We cannot access our unconscious readily, but by by practicing Vipassana, one finds a path, through bodily sensations, into the unconsciousness. It's a deep surgical incision, and doing so allows for old Sankaras to rise to the surface. When they do, they come up as sensations. When we observe and let them go away on their own, we cleanse the mind of impurities. In addition to that, Vipassana changes the habit patterns of the mind. It's kind of like working in reverse. If thinking a certain way causes sensations in the body, then changing the way we react to the sensations on the body can change how we think.
The thing is, I knew all of this before: desire is the root of all suffering, emotion is paired with physiological reactions. But learning all of this during the dharma talks of the course explained everything in so much more detail. It was like growing up knowing that metabolism involves converting glucose into ATP, and then learning how to draw out all reaction mechanisms for each part of the pathway.
3. The Nature of the Mind
Completing a 10 day Vipassana course is not easy. Of the 10 days of the course, the first 9 must be practiced in complete, noble silence. No talking, no eye contact, no holding doors, no communicating in whatever form with other students. Men and women are segregated into their own quarters, and we only eat twice a day for breakfast at 6:30 am and lunch at 11 am. Tea is served at 5, when we can eat fruit and drink tea. Every day, we must wake up at 4 in the morning and meditate for 11 hours a day until 9 pm, taking rest only during break times, for meals, and to shower. Before coming, I felt like this would be torture, and I wondered if I would be able to handle it. But when the course started, everything made sense, and I found that this structure actually made it far easier for me to learn meditation. The hardest part was dealing with my own mind.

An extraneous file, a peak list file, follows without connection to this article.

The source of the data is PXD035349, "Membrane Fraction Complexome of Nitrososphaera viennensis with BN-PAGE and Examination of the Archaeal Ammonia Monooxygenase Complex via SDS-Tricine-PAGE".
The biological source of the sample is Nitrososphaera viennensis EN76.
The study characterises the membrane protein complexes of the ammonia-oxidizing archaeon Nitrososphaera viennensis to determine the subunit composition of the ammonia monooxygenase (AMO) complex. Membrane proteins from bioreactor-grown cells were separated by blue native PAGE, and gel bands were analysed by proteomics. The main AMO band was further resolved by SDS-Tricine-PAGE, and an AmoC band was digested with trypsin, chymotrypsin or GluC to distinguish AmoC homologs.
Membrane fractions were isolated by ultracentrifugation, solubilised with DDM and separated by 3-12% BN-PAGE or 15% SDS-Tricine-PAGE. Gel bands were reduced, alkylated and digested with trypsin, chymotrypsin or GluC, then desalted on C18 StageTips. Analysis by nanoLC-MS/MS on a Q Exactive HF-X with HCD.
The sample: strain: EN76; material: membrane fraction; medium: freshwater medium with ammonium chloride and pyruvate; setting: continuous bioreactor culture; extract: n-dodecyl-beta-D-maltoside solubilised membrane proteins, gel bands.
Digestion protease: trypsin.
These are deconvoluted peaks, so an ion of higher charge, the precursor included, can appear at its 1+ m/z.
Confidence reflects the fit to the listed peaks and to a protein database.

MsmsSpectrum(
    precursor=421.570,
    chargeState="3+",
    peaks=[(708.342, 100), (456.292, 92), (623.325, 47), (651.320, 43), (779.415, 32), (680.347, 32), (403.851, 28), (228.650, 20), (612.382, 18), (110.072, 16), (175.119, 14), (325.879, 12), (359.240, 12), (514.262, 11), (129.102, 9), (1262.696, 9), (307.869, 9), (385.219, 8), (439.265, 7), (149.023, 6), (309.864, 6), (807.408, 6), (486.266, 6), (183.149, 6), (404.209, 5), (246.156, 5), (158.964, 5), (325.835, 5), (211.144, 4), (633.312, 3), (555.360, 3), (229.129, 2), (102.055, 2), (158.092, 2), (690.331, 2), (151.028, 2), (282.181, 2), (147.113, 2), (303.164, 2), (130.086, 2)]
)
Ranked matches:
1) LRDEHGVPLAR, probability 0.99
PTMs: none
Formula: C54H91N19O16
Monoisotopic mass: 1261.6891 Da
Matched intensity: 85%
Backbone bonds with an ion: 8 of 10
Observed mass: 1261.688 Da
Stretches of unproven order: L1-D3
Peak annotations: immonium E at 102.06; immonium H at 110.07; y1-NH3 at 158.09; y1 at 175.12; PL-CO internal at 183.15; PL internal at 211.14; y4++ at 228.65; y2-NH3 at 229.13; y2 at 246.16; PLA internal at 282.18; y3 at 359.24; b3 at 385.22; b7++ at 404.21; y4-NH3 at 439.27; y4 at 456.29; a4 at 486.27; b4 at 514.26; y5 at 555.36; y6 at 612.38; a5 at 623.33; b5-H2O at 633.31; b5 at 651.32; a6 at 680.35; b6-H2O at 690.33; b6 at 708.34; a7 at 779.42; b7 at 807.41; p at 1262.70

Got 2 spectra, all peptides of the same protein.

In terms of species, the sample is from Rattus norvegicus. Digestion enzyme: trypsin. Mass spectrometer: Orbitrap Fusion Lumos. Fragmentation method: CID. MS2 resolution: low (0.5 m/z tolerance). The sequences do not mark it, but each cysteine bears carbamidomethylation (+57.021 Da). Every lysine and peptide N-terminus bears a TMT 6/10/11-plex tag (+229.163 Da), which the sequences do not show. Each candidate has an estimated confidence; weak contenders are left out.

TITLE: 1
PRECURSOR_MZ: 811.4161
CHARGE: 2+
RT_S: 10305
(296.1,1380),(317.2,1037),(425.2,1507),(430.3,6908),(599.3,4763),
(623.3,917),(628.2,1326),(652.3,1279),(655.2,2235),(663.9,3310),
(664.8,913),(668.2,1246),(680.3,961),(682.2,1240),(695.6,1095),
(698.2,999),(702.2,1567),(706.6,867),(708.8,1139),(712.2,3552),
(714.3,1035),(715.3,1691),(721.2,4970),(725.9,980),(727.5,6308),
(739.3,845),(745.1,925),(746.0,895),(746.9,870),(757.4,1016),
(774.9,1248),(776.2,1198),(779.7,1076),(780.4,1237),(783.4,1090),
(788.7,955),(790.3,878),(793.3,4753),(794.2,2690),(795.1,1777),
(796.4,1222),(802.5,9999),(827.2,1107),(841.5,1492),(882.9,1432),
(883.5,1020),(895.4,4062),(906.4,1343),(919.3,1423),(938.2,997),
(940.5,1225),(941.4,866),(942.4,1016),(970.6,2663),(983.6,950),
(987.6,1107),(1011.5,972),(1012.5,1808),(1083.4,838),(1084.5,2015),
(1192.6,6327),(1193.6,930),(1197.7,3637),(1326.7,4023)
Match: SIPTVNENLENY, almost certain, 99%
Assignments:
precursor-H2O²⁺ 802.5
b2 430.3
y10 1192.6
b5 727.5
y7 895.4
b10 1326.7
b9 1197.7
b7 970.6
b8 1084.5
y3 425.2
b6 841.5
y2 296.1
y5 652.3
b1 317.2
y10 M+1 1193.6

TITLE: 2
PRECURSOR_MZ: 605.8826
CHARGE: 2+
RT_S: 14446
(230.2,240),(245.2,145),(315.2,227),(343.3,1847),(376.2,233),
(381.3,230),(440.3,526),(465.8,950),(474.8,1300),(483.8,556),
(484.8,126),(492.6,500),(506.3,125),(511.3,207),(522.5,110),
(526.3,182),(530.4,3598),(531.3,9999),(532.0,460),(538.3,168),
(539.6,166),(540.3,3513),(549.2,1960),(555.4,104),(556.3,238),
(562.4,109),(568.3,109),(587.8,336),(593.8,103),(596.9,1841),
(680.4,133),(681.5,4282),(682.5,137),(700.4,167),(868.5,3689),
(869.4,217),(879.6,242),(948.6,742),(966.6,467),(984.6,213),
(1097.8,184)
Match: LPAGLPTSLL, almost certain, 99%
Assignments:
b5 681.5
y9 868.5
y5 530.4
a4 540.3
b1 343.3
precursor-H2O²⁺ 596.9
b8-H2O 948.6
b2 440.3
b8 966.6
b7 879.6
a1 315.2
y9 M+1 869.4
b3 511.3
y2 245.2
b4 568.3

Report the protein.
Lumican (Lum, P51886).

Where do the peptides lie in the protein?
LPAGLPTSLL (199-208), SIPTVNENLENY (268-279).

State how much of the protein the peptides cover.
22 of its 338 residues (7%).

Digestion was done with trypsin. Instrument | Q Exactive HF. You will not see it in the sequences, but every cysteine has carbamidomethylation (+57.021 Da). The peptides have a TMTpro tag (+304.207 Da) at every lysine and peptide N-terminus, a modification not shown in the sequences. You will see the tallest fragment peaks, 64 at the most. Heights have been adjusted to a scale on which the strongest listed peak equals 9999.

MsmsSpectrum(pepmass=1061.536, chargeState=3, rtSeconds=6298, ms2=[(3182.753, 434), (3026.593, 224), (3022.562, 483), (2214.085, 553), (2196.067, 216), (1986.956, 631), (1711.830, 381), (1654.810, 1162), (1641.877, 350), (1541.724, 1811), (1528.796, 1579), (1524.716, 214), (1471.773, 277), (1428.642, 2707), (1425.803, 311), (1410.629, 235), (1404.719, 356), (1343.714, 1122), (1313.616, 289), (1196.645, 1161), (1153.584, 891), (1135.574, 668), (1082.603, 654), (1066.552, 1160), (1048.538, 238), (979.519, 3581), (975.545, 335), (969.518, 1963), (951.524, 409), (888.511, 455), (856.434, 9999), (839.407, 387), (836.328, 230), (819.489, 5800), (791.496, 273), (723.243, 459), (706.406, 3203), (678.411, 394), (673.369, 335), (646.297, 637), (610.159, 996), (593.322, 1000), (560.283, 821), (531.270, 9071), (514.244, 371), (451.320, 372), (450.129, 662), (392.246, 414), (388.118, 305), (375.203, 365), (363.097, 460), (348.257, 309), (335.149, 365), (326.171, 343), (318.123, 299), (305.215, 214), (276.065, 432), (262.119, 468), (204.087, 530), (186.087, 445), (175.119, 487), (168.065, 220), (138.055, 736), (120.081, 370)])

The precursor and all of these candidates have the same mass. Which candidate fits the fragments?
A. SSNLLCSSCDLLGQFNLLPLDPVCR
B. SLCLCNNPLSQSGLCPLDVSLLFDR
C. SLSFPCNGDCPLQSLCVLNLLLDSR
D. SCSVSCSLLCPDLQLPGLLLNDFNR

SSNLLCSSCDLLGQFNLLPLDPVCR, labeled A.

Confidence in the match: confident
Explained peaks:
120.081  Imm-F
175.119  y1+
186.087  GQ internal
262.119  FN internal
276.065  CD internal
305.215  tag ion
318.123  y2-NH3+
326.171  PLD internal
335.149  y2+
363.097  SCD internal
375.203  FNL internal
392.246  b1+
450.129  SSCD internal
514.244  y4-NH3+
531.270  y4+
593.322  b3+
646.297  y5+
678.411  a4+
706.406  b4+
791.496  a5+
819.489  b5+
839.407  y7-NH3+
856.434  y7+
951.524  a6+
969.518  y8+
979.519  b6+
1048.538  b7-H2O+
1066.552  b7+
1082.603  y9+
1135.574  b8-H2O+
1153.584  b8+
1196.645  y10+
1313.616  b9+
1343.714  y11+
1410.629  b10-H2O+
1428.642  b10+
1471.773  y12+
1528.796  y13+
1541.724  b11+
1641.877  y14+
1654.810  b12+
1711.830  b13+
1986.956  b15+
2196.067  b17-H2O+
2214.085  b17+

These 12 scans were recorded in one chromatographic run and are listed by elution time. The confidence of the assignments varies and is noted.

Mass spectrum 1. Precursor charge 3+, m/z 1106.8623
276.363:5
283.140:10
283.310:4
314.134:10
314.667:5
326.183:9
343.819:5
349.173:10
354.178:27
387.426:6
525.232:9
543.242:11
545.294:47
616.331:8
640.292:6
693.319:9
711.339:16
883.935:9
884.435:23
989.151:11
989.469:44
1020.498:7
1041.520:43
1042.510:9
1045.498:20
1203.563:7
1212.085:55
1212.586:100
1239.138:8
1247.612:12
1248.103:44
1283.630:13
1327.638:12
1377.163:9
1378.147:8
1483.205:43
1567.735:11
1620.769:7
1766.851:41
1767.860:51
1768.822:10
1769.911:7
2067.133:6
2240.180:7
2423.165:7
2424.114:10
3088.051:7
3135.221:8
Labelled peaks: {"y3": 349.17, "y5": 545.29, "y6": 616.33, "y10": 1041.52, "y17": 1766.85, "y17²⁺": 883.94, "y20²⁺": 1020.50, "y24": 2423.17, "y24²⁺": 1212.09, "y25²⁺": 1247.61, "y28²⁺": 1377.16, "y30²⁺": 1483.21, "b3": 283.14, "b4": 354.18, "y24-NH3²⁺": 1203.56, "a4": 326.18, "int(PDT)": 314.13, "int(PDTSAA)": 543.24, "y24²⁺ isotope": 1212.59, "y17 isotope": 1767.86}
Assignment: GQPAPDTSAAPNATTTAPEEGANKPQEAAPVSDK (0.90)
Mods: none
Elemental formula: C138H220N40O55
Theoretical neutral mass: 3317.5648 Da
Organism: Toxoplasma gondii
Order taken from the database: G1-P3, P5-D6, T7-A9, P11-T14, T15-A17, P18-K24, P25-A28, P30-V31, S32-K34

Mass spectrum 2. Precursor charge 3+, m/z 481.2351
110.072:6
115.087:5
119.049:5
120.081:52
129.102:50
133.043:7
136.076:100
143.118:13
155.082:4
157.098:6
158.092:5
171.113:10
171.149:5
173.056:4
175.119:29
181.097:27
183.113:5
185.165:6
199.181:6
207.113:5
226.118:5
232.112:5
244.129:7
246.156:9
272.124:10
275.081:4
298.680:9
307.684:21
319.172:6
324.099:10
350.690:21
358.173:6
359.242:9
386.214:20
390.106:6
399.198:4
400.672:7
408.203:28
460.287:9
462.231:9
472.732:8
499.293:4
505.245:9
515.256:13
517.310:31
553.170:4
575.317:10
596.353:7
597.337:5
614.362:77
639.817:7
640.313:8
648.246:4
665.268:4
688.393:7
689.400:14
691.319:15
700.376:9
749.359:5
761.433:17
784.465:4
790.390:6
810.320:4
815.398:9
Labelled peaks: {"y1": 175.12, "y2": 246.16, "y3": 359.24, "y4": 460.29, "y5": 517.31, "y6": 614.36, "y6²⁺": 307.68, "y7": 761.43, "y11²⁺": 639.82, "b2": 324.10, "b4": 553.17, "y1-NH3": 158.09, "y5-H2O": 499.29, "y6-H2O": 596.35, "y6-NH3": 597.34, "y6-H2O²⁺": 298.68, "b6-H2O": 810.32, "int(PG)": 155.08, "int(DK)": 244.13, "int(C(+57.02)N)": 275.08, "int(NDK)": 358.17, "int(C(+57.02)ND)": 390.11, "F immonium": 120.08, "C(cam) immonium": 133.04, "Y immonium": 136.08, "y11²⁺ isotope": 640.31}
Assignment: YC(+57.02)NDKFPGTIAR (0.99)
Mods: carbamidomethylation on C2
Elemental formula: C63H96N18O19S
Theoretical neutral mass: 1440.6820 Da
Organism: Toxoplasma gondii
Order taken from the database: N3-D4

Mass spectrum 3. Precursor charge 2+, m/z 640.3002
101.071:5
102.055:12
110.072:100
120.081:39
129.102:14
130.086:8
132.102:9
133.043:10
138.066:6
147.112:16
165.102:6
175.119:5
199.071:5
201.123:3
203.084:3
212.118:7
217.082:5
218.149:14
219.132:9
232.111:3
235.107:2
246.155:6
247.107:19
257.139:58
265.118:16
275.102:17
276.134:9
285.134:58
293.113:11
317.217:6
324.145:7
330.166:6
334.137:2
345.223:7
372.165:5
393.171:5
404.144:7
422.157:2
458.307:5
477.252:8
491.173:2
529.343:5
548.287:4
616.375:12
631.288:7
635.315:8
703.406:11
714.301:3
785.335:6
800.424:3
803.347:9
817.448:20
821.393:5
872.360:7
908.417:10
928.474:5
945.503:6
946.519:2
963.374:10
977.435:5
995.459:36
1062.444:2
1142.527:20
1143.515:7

We didn't jump into Vipassana right away. Before performing surgery, we must first sharpen the blade by sharpening our own minds. To do that, we first learned Anapana meditation, which focuses on breath. On the first day, we were taught to be aware of our natural breath, not breath the way we want it to be.The second day we began to focus on the sensation of breath coming in and out, and on the third day, to observe all the sensations that arise on the triangular area above our lips and below our nose. The theory was that the smaller the area of focus, the sharper the mind.
My mind protested at being confined to such a limited realm. The first few times I sat to meditate, it was as if my mind was playing at full blast the worst radio station in the world. First the talk host, my consciousness, would start the show with a shitty memory, then skip forward to an anxiety, and then play several disjointed songs. Then it'd be back to a memory, and then I'd think about something someone said 8 years ago that still makes me livid. Then a Disney song would play, and every now and then Elizabeth Gilbert would pop in for commentary.
I was so shocked at how loud my mind was, I met the assistant teacher after lunch for help. She said that as long as I can bring my attention back to my breath, it will be fine. She emphasized the importance of smiling at my mind when it wanders, and if I smile and am gentle, then it will naturally come back on its own, each time wandering away less and less. Somehow, it worked. My afternoon meditations on the first day became quite pleasant. The music became softer, Elizabeth Gilbert went away for the most part, and the memories and anxieties hit me with less frequency. Finally, by the beginning of the first evening meditation, my mind was still enough for me to feel the first blasts of pain.
4. Silence and Seeing